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Enrique Metinides
HC 27,5x25 cm
Ridinghouse 2003

"From 1948 until his forced retirement in 1979, the Mexican photographer Enrique Metinides took thousands of images and followed hundreds of stories in and around Mexico City. And what images and stories they were: car wrecks and train derailments, a bi-plane crashed on to a roof, street stabbings and shootings in the park, apartments and petrol stations set alight, earthquakes, accidental explosions, suicides, manslaughters, murder.
Metinides photographed his first corpse when he was 12. A year later, he became an unpaid assistant to the crime photographer of Mexican newspaper La Prensa, and his pictures appeared in La Nota Roja - the red note or, more colloquially, the Bloody News, the best-selling tabloid.
Now almost 70, Metinides is about to hold his first European show. He has said that he based his photographic style on black-and-white action movies, on cops and gangster flicks. Some of his first boyhood photos were of what he saw on the cinema screen, while others were of the car crashes that were always happening outside his father's restaurant. Always known as El Nino - the boy - Metinides got everywhere from the first, hanging around the police station, going to the morgue, not chasing the ambulance but travelling in it as a volunteer with the Red Cross. " Adrian Searle, The Guardian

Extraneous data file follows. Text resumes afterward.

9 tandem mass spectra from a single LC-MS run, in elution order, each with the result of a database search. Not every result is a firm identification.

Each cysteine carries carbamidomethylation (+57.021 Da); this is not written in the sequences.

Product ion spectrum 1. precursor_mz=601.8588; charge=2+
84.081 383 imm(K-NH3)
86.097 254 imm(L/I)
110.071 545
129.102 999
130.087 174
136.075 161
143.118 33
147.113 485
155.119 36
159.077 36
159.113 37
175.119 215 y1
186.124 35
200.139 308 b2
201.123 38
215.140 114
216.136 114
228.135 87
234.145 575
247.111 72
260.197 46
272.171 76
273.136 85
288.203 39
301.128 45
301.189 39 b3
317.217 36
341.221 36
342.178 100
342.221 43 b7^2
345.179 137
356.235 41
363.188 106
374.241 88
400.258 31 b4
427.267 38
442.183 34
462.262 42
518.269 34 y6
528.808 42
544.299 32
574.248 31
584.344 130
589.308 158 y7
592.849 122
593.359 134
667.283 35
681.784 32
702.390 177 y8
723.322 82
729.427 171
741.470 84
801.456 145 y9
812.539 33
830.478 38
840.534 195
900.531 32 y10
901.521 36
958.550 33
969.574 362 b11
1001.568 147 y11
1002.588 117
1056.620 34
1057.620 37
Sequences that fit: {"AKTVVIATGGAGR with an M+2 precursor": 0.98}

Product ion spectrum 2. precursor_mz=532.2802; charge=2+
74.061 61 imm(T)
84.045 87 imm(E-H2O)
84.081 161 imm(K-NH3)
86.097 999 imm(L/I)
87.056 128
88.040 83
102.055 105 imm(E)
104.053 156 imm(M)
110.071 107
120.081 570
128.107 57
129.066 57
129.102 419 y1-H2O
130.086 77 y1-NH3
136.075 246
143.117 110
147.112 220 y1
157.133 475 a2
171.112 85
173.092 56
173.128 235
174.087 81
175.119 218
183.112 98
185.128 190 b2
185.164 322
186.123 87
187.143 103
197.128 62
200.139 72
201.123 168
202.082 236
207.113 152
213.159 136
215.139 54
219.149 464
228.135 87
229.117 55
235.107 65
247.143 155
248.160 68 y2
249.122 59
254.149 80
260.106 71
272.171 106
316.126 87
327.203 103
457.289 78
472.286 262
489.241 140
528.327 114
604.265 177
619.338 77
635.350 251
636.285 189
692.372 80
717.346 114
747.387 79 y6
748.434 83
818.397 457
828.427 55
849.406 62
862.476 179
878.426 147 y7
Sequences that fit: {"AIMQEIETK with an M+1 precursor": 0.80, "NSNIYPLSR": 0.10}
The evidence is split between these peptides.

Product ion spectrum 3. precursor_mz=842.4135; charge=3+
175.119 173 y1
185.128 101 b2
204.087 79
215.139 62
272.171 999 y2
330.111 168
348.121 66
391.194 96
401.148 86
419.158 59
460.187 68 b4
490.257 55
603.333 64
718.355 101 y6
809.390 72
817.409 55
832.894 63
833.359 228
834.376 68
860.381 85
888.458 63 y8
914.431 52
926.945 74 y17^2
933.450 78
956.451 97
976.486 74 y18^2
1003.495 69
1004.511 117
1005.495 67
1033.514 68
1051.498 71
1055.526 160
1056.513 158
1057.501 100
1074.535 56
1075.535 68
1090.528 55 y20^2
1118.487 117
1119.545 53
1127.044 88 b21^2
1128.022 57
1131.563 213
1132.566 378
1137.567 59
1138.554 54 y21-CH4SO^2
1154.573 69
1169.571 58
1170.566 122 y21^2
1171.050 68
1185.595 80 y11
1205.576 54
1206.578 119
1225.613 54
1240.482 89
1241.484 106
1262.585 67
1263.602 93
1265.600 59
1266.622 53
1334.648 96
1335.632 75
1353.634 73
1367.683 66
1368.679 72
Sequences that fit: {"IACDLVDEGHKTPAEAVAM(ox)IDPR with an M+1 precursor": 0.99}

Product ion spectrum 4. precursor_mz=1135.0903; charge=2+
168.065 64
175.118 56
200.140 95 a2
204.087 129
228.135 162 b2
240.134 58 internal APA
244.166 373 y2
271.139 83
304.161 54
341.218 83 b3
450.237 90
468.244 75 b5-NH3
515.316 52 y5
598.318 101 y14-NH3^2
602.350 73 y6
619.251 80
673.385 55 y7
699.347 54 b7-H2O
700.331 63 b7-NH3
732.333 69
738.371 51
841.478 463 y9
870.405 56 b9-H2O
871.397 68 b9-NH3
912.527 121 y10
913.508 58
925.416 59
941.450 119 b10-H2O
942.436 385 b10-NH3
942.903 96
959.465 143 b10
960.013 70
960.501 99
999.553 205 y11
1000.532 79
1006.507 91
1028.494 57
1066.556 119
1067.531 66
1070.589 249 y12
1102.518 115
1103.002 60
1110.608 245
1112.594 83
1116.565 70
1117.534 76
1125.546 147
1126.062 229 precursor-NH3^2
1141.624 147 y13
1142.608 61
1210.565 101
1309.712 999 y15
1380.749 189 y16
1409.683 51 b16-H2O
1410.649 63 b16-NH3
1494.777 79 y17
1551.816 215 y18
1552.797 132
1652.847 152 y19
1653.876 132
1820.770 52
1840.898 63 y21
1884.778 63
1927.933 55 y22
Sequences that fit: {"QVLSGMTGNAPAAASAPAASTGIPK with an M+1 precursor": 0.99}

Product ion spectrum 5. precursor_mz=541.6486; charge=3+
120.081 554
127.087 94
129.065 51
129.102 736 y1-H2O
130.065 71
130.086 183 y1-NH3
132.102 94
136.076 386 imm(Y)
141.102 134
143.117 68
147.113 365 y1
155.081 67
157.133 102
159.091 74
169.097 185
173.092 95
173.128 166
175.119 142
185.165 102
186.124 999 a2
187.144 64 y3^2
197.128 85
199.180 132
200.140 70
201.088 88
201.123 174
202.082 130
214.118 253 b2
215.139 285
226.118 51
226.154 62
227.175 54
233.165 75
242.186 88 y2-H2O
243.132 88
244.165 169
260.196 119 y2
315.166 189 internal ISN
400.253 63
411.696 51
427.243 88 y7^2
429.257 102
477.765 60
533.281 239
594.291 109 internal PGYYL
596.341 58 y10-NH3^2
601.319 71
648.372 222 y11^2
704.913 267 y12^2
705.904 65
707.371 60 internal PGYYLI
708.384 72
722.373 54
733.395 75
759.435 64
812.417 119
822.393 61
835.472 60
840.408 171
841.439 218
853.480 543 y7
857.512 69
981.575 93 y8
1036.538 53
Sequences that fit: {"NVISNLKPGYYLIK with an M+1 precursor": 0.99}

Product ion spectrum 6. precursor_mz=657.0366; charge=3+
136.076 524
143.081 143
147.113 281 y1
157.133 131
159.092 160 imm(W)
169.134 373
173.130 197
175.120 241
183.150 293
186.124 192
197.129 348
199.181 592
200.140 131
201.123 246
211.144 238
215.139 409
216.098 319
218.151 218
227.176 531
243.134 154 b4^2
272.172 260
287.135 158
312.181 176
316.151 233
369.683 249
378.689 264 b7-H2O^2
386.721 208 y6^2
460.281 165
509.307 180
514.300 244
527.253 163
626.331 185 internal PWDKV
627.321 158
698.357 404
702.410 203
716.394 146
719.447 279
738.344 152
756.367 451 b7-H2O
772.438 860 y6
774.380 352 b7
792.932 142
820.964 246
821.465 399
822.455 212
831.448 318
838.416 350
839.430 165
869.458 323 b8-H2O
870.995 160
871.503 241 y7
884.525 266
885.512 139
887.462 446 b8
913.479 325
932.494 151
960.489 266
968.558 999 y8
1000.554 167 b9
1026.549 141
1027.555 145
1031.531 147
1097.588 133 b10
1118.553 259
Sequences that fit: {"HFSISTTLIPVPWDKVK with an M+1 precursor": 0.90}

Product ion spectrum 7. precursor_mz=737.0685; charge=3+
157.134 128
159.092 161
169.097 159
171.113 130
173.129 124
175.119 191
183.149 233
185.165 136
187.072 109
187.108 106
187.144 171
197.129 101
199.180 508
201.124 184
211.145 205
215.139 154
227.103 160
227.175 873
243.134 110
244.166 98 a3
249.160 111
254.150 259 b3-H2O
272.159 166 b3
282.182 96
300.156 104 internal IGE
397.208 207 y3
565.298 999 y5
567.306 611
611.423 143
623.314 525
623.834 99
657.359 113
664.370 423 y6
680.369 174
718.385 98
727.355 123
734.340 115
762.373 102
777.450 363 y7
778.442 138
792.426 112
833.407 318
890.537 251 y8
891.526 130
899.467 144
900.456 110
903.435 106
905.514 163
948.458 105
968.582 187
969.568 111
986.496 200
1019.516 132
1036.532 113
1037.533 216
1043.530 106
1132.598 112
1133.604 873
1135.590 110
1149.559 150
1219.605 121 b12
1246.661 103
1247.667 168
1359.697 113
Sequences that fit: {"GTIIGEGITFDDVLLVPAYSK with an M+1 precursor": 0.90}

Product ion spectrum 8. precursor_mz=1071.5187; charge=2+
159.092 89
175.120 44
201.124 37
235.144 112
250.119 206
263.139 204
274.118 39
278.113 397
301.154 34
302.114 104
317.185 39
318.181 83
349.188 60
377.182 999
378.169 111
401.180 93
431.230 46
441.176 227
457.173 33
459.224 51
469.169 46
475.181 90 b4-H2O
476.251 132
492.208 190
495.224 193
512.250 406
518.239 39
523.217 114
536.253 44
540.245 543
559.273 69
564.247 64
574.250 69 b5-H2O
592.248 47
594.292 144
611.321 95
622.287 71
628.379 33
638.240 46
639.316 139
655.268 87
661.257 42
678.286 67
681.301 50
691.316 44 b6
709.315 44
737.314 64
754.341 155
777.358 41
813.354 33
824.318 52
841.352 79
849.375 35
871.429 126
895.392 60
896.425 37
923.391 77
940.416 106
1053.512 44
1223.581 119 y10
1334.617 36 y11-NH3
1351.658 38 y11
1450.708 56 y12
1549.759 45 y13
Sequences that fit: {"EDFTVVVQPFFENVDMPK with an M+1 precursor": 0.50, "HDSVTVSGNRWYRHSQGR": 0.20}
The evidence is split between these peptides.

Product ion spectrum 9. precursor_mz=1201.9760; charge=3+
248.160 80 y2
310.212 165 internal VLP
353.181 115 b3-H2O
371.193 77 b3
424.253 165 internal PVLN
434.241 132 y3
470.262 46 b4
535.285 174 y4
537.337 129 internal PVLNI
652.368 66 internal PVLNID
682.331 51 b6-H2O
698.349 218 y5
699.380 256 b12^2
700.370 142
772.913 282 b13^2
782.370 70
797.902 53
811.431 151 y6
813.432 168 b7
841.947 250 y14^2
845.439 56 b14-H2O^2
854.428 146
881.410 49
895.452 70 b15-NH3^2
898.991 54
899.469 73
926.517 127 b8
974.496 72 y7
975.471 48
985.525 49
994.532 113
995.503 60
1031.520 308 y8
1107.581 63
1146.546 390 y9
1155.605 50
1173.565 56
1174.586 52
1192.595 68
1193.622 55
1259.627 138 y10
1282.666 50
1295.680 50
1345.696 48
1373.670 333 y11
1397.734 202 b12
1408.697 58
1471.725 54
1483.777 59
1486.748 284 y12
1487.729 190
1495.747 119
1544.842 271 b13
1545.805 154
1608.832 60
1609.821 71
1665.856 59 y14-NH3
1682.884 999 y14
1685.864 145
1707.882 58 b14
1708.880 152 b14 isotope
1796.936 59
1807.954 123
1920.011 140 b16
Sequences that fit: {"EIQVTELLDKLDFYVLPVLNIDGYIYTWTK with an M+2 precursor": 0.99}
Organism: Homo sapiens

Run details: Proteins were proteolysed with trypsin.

"Die Kunstgalerien feiern inzwischen seinen Stil. Metinides Fotos sind heute im Museum of Modern Art in New York zu bewundern. In den Galerien von London und New York können Silverprints seiner Bilder für 1800 Dollar gekauft werden. In der angesehenen Photographer's Galery in London hatte Metinides bereits eine große Ausstellung, bei der Kritiker auf die christliche Ikonografie von Metinides Kompositionen hinwiesen. Die "Kreuzabnahme" eines Mannes, der beim illegalen Stromabzapfen ans Kabel geriet. Die "Pietà", die ihren im Park erstochenen Liebhaber beweint. Die "Dreifaltigkeit" von Selbstmörder und zwei Rettern hoch oben auf dem Baugerüst. Die Kritiker schrieben von der "herausragenden Schönheit" des Todes auf seinen Fotos." MDR